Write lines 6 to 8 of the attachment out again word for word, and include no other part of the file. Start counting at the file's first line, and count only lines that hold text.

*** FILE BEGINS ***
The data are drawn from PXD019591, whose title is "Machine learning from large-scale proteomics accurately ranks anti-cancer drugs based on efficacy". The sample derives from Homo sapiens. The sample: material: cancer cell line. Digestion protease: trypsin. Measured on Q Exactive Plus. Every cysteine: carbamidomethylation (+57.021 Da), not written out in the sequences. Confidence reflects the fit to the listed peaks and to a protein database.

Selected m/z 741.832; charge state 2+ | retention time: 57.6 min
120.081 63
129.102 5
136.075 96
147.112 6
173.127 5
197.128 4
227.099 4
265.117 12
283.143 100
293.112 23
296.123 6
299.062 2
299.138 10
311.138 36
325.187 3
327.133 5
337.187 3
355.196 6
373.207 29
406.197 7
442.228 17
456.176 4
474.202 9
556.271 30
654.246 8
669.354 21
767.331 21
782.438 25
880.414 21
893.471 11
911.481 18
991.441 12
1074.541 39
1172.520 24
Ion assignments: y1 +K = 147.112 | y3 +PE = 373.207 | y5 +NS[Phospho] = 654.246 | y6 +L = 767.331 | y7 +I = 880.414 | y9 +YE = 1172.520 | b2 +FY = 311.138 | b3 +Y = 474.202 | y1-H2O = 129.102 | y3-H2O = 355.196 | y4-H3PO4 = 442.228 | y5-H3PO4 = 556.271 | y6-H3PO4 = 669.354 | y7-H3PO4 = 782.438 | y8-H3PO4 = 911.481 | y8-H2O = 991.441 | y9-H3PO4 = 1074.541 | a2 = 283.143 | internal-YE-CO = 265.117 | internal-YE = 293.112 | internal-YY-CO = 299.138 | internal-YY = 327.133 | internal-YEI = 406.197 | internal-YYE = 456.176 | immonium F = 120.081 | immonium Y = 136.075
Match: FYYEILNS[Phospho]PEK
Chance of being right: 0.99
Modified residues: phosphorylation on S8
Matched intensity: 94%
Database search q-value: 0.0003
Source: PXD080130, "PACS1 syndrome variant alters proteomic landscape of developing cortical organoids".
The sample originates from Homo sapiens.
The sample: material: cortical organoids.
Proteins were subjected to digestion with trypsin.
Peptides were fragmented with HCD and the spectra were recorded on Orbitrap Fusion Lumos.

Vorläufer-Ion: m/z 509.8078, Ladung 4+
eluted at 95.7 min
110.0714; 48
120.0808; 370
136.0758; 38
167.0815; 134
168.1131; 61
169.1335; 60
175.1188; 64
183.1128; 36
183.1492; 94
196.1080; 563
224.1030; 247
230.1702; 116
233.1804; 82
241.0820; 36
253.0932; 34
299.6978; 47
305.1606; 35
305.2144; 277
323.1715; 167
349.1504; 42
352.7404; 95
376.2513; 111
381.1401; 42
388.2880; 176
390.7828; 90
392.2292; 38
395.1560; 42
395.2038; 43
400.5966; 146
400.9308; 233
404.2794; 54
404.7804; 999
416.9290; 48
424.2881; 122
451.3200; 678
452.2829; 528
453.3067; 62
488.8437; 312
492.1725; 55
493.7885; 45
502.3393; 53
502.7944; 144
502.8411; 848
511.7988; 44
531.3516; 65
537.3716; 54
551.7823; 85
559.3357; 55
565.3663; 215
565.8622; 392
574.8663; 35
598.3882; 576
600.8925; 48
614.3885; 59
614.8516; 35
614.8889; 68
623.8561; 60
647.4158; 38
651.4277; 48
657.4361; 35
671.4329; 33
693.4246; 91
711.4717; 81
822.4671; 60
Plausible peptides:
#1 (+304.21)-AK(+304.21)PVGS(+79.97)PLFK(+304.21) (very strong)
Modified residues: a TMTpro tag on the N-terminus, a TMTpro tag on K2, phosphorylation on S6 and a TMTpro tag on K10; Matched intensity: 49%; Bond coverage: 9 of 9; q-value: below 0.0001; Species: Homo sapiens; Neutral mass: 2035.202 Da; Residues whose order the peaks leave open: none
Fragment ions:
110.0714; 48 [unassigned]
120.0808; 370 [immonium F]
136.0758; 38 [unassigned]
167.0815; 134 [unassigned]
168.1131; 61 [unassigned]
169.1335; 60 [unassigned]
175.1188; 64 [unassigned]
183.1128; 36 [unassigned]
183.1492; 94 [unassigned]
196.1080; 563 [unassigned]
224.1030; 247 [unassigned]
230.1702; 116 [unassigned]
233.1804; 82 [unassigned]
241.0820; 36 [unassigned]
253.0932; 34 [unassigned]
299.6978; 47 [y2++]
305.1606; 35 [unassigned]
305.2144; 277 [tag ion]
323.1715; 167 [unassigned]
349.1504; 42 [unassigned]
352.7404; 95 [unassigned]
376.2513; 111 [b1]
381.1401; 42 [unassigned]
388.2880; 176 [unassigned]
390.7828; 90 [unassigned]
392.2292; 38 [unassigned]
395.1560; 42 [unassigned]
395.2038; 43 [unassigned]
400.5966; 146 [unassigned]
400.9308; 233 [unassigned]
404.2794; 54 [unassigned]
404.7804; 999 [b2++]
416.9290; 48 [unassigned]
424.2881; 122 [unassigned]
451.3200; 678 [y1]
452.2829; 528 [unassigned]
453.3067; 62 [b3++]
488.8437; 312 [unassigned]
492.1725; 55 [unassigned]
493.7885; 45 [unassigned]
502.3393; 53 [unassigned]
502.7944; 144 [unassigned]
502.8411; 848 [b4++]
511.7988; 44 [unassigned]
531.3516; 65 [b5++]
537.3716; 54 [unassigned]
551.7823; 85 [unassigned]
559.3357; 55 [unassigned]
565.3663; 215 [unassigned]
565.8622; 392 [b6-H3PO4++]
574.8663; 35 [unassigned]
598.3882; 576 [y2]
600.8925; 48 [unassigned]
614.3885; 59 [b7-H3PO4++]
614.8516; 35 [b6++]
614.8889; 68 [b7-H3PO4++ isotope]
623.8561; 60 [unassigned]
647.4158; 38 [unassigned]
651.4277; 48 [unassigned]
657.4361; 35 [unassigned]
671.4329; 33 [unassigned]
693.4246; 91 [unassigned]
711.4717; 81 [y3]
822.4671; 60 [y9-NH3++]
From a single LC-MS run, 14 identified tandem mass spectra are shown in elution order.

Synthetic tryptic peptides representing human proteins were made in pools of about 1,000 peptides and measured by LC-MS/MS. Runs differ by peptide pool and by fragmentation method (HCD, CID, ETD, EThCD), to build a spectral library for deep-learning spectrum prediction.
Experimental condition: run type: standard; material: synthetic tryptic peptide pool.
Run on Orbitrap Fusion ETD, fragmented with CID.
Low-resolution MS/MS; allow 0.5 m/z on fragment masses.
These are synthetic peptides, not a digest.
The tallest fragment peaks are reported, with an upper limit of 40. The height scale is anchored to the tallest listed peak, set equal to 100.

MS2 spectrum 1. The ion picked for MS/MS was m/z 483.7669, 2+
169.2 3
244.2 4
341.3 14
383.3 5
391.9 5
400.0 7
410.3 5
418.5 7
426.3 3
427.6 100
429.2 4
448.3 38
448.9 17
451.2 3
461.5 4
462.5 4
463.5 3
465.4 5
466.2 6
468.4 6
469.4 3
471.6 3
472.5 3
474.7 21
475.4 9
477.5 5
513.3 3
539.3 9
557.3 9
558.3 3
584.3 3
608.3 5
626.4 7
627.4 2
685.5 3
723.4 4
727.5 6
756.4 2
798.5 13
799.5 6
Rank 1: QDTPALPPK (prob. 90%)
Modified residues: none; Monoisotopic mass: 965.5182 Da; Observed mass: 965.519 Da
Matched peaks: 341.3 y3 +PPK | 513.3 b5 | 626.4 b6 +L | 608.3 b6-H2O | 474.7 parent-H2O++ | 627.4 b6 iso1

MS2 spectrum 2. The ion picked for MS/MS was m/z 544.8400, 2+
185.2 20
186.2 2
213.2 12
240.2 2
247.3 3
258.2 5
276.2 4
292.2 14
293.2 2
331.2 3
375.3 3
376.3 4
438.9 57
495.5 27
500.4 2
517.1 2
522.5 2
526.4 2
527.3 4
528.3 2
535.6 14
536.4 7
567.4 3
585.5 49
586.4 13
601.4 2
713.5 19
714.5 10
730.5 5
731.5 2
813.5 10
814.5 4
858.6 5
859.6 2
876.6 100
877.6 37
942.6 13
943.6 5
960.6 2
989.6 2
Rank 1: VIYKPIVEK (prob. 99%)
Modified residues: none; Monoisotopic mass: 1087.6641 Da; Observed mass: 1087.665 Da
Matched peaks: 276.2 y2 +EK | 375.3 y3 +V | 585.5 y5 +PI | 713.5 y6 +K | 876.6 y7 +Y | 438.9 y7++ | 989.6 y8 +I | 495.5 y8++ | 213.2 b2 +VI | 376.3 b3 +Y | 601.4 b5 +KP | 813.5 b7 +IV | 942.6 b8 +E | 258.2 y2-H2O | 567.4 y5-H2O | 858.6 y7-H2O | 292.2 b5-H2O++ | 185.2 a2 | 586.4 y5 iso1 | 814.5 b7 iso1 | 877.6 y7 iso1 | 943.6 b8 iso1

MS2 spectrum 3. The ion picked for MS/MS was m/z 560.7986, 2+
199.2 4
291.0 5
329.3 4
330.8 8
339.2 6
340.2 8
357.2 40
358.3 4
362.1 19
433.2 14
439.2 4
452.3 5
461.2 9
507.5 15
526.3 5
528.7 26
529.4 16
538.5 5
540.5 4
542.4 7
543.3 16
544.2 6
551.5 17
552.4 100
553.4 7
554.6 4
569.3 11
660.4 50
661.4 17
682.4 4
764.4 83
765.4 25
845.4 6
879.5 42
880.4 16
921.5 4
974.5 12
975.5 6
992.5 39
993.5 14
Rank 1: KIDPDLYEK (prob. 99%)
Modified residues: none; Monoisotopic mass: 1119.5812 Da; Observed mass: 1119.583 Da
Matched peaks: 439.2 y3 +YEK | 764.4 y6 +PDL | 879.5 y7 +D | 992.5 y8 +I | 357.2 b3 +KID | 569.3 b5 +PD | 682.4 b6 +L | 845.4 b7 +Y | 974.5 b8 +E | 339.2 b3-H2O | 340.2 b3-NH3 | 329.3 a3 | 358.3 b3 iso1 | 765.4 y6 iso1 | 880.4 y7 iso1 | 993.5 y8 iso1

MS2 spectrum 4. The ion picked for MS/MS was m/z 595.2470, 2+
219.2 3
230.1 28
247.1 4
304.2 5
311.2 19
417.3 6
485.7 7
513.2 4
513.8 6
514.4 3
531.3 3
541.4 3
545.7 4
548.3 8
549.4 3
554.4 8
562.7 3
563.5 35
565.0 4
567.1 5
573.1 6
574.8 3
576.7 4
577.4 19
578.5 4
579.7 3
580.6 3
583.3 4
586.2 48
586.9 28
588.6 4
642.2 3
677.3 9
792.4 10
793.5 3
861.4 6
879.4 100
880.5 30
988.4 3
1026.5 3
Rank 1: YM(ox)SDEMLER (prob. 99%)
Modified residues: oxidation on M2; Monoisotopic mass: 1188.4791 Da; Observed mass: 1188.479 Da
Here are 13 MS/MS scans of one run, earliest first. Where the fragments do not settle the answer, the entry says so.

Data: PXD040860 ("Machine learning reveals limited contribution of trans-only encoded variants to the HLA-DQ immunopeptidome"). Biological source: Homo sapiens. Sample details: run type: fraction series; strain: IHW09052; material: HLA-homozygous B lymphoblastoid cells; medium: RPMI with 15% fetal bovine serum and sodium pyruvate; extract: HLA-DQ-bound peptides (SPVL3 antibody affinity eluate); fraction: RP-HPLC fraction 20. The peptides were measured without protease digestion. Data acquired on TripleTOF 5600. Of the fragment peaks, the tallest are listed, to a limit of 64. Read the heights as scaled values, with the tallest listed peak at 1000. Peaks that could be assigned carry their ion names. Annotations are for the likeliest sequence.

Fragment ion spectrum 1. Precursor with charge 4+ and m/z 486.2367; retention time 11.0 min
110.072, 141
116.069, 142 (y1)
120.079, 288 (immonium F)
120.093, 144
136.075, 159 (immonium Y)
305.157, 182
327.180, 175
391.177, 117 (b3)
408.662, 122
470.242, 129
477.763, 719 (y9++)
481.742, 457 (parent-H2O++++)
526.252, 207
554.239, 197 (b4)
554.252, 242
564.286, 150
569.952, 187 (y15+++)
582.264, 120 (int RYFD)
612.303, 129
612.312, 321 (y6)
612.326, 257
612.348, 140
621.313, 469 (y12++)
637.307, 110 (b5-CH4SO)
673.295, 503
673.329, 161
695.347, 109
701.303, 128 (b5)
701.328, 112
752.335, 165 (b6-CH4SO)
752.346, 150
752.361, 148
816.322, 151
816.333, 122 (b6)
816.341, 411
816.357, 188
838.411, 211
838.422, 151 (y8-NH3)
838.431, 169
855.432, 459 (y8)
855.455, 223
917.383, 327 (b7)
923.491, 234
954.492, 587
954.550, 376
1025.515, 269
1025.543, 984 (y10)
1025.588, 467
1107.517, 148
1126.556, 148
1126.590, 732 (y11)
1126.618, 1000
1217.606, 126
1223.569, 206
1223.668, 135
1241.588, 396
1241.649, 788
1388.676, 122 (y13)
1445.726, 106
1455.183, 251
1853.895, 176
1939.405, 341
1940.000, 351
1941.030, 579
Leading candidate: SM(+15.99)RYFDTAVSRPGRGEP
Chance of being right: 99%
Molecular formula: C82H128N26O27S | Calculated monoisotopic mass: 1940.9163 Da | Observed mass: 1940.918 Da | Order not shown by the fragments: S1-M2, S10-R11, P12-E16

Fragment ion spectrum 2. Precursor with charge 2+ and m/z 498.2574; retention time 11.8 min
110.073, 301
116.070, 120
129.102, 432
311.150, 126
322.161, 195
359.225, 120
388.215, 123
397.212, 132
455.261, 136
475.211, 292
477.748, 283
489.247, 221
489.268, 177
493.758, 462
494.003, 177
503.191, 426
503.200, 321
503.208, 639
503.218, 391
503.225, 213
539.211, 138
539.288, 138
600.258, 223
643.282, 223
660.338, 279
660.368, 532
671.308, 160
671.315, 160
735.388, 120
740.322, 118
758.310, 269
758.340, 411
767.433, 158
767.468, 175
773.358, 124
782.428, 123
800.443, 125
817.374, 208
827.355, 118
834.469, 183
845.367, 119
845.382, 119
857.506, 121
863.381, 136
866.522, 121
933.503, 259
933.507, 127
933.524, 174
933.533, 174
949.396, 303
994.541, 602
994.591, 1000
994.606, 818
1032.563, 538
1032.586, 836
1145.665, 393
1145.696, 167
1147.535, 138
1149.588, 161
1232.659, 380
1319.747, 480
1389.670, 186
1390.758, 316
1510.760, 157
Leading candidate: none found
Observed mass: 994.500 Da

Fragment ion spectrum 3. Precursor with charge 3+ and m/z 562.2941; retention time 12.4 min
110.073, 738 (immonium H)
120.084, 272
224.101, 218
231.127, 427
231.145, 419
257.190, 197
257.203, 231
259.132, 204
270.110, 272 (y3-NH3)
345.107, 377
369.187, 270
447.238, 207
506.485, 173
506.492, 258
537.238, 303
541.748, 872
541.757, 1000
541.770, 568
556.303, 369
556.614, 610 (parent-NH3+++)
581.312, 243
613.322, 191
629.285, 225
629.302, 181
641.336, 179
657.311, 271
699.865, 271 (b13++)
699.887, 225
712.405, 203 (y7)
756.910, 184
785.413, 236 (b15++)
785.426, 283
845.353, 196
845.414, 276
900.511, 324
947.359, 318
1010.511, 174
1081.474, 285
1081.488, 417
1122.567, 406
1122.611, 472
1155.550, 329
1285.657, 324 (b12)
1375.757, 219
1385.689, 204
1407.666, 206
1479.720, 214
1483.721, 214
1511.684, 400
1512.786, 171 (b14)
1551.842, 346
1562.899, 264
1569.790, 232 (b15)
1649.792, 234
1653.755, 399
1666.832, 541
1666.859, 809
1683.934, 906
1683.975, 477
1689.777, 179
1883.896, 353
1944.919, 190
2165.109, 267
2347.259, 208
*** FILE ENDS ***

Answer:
147.112 6
173.127 5
197.128 4